My status changed last week: I became a published novelist when my first novel, Adam Unrehearsed came out on Tuesday, from Wicked Son.
I read all the time – newspapers, magazines, columns, commentaries, articles, reviews. But when it comes to books, to my daily diet of words, to quote Saul Bellow, the main ingredients for me are novels.
I learn much out of what I know about the world, how things works, about cultures that are not my own or are exactly my own, about how people think and behave, people who are very much like me or not like me at all, and I learn so much of what I know about the appetites that drive men and women and the passions which drive them crazy – I learn all this from novels. Novels move me and entertain me. And I love novels because at the end of the day, just like at the beginning of the day, I really love a good story.
I’ve wanted to be a novelist since I was in elementary school and wrote a murder mystery in which the butler did it. I thought I was being very clever by adhering to expectations rather than defying them and the fact that I’d never seen a butler other than Mr. French on Family Affair didn’t seem to matter. In high school I surreptitiously passed around stories in history class until my favorite teacher caught my friend Bernie reading under his desk, snatched my unfinished handwritten manuscript away from him, glanced at it, then started reading, laughed out loud, and still standing next to Bernie, read all the way to the end, while the class watched, myself included, a bit dumbfounded. My teacher, Mr. Elenko, hung my story on the bulletin board, told the class anyone could borrow it during our lunch break but to put it back afterwards, and told me to bring in the ending in as soon as possible since this was history class and we needed to know where things were going.
I barely survived college fiction writing workshops. Overly articulate showoffs, we took turns skewering each other’s private exposures now made public, forgetting somehow that we’d be on the hot seat next.
Later my friend Yossi Klein Halevi gave me Dorothea Grande’s book, Becoming a Writer. I diligently practiced the exercises and slowly developed the habit of writing I had failed to acquire at university. My first Apple Macintosh, which I bought in 1984, transformed my life. Rather than a maze of poorly typed strips of paper and paragraph fragments covered with cross-outs, scotch taped together and often misplaced, I could now turn false starts and sentence revisions into puzzle pieces to move around on screen.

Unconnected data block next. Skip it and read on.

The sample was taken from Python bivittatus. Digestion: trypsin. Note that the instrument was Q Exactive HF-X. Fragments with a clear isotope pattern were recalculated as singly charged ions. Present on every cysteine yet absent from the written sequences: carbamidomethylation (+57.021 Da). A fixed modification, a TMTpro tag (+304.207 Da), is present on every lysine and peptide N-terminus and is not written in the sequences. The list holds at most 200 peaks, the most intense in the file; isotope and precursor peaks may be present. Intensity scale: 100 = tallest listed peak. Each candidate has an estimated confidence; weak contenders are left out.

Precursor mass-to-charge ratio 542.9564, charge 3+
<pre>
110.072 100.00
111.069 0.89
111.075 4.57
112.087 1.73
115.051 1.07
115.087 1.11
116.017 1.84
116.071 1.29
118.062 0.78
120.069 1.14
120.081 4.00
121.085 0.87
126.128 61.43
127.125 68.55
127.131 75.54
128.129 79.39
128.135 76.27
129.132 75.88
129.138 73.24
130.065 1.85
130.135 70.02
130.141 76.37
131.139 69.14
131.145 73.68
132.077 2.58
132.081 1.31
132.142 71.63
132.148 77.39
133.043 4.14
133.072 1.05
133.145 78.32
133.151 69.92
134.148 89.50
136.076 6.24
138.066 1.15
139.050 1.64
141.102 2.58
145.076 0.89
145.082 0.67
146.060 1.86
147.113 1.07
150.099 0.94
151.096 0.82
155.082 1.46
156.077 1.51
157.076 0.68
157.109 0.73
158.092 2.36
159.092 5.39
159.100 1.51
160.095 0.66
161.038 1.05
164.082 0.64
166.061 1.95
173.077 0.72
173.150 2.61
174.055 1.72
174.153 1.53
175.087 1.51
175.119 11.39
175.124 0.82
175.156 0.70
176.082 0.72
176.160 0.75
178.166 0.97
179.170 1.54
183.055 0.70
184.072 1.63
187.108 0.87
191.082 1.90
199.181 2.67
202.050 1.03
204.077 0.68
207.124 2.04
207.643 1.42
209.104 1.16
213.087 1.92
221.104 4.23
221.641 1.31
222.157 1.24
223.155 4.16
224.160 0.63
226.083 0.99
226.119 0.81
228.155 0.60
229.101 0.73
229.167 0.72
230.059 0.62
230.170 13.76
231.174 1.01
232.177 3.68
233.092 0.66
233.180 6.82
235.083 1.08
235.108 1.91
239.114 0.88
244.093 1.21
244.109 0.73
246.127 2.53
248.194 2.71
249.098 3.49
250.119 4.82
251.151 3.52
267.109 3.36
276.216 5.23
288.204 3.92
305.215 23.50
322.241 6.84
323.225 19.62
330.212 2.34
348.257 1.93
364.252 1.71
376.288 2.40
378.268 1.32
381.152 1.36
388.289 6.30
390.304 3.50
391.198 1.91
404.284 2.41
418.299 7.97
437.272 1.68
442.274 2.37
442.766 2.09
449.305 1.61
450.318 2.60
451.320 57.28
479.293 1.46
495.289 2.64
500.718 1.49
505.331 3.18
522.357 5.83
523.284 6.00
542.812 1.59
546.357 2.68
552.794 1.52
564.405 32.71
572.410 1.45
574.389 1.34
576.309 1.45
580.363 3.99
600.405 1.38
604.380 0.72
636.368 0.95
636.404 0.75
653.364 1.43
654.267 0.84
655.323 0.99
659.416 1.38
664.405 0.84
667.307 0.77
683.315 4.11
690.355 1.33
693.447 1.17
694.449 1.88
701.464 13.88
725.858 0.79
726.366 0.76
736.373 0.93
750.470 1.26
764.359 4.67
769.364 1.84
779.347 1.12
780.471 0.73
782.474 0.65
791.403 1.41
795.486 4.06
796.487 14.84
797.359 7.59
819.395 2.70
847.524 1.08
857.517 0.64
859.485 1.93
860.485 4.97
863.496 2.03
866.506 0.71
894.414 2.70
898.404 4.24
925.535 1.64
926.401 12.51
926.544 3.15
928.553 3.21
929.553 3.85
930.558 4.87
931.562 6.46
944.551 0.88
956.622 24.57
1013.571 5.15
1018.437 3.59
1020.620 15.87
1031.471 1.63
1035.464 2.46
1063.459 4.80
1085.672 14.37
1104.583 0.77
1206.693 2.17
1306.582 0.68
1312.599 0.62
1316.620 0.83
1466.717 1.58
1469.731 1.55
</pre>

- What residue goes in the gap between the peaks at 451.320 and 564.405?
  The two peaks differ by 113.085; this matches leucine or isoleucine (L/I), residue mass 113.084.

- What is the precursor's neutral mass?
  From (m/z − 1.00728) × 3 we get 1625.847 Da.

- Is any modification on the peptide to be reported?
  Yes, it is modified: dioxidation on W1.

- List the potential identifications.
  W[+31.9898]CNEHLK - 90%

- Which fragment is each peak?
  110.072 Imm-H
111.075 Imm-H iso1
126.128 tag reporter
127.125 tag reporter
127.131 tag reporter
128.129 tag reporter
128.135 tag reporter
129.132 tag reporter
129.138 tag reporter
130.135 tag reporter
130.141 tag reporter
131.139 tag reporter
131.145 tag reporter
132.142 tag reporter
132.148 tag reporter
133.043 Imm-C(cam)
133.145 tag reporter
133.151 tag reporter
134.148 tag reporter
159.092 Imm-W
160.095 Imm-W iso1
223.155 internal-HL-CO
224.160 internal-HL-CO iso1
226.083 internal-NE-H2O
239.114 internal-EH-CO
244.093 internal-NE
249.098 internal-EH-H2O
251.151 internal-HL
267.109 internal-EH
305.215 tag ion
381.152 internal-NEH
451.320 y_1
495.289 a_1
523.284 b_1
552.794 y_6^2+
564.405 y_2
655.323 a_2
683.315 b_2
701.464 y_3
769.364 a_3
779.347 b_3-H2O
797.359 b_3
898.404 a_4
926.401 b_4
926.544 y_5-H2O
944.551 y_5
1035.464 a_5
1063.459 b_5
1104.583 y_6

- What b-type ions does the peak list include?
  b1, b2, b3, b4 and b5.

Adam Unrehearsed is a coming-of-age comedy about a 12-year-old Jewish boy in New York in 1970 during the run-up to his bar mitzvah, coming to terms with gangs, anti-Semitism, death and ostracism while also falling in love with acting. Although this is my first novel, I have written for much of my adult life.
Writing for me is not about putting my thoughts down on paper, it’s a way of discovering what I think. It’s not only sharing my imagination with others, it’s following my imagination where it wanders, trailing characters and storylines to places I hadn’t expected to go, making connections unexpected only a moment before. It lets me imagine people I’ve invented or amalgamated from people I know, in situations I’ve invented, reconstructing my past in scenarios that never happened, all the while, learning to bend and reshape these elements to fit the needs of the plot. By telling my readers a story, I hope to take them away from their own lives and to remind them of their lives as well, and above all, to capture their attention by, so they will ask, “and then what? What happens next?“
Writing makes me more observant of myself and of other people, makes me notice details in the physical universe I would otherwise ignore, and most of all, it allows me to turn my innate and deep-seated tendency to live in my head into a strength rather than only a liability.
A friend of mine, a wonderful writer herself, said to me, you better like the novel you’re writing because you’re going to end up reading it about 75 times, which I thought was hyperbole but in the end was not an exaggeration. Writing a novel, and getting it published, is a marathon rather than a sprint so to know that I can complete a marathon after running many sprints in my life is pleasing.
We have postponed all book launch events because of the situation here in Israel, and our publication day celebration was very low key, with only my private cheering section, my wife and daughter, and my two sons calling in at the same time from different places in the world, as we devoured a Ben and Jerry’s and a brownie cake covered with a sugar sheet reproduction of the cover of Adam Unrehearsed.
Still, my friend Noah Efron passionately promoted the book on TLV1’s The Promised Podcast, and there are ingenious posts, reviews and interviews on sites curated by amazing booklovers who light up the internet, thanks to my publicist and marketer working away in New York, all of which helped Adam Unrehearsed make it on to an Amazon Bestseller list.
I can’t tell you what it all means to me yet, beyond a shift occurring deep inside. I can say that to finally place my own novel on the shelf between two favorites – James McBride’s The Heaven and Earth Grocery Store and Rebecca Makkai’s The Great Believers – is in a quiet but significant way, deeply gratifying.